By David Barr
This post takes no position for or against the substantive content of the recent Nashville Statement, a declaration on issues of gender and sexuality, signed by many prominent evangelical theologians and pastors. The aim, instead, is to show that there are significant problems with how it presents itself that have nothing to do with sex and gender.
“When we consider the blood on the knife block, the victim’s handwriting on the grocery list, and the faint aroma of lemons on the divan, we must conclude that the killer was none other than the cook, Mrs. Shropshire.”
This is the sort of reasoning Sherlock Holmes does: taking stock all of the available evidence, and coming to the most reasonable conclusion about what happened or what will happen. It’s often called “inference to the best explanation.” Philosophers call this type of reasoning “abduction”–as opposed to deduction and induction, that is, not the kidnapping kind. We use abductive reasoning all the time: I come back to my apartment and my wife isn’t home. She hasn’t responded to my text, it’s a gorgeous day, and her running shoes are missing, so I conclude she must be out for a run.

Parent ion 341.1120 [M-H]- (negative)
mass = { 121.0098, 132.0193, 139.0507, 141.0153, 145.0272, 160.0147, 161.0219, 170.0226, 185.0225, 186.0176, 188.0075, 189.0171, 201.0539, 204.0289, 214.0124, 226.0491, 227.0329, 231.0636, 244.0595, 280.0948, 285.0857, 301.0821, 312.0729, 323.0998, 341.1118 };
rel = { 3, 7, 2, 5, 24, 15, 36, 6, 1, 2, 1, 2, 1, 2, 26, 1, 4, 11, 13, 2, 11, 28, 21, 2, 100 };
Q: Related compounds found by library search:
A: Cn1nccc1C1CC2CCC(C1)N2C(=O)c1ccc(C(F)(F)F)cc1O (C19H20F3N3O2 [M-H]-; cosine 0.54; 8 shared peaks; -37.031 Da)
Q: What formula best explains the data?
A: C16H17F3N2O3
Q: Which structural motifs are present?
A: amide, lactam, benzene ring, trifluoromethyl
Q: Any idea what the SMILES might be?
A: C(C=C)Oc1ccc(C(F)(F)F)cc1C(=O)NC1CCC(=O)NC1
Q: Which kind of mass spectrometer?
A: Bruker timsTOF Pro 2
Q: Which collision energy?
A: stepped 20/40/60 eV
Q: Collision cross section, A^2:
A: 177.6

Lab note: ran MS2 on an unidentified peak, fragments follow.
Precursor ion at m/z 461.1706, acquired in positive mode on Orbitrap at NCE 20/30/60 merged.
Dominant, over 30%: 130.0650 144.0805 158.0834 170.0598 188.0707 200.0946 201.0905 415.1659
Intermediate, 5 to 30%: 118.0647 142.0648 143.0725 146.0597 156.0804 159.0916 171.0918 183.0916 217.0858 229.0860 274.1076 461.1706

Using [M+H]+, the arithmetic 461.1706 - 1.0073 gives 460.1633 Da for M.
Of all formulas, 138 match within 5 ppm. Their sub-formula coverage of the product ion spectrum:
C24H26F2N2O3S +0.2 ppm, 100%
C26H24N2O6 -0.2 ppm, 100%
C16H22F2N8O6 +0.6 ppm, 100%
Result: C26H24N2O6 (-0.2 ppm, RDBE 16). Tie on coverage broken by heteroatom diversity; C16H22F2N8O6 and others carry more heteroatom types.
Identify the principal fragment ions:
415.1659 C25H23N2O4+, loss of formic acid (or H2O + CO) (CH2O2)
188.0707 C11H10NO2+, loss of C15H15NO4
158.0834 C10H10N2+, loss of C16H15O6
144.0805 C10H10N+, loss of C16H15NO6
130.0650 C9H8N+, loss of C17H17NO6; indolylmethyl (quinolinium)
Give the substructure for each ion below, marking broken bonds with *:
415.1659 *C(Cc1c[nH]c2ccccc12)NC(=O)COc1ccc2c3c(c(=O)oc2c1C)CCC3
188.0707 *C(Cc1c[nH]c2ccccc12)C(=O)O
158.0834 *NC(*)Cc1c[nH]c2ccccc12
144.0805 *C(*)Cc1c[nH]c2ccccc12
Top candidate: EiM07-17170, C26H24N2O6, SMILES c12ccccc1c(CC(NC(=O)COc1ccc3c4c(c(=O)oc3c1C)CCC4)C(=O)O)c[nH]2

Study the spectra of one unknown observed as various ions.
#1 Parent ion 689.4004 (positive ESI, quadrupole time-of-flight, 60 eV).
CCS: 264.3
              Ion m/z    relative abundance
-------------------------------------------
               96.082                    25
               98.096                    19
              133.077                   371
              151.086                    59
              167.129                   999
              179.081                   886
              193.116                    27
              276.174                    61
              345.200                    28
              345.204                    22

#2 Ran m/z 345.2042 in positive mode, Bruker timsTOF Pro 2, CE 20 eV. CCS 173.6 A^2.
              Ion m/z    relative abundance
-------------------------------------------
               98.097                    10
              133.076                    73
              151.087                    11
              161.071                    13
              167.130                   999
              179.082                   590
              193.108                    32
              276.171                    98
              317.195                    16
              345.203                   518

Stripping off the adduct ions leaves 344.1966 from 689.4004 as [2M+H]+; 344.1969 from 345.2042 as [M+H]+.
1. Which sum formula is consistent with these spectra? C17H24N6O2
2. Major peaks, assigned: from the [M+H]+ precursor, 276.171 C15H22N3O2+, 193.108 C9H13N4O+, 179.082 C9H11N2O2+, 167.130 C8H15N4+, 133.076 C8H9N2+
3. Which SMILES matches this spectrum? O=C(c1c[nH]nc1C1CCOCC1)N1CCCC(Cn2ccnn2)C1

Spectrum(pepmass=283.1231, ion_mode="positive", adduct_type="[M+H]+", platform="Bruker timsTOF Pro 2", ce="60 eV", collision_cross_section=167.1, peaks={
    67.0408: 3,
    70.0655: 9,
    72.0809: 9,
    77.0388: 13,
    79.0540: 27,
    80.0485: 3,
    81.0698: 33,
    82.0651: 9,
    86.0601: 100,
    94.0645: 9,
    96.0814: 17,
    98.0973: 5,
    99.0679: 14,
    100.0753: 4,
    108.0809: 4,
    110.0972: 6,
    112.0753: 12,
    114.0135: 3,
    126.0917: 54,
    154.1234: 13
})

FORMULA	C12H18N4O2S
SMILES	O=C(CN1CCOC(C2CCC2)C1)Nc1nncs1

Or perhaps she’s been abducted (the kidnapping kind).
It’s worth taking a second to think about abductive reasoning, because it’s often mistaken for bias. There’s admittedly a lot of similarity between these two. Both are ways of arriving at conclusions. But while abduction takes into consideration all of the relevant facts and constructs a reasonable account that holds all of them together, biased judgment skips this fact-gathering phase and jumps to conclusions based on a narrow set of facts and pseudo-facts.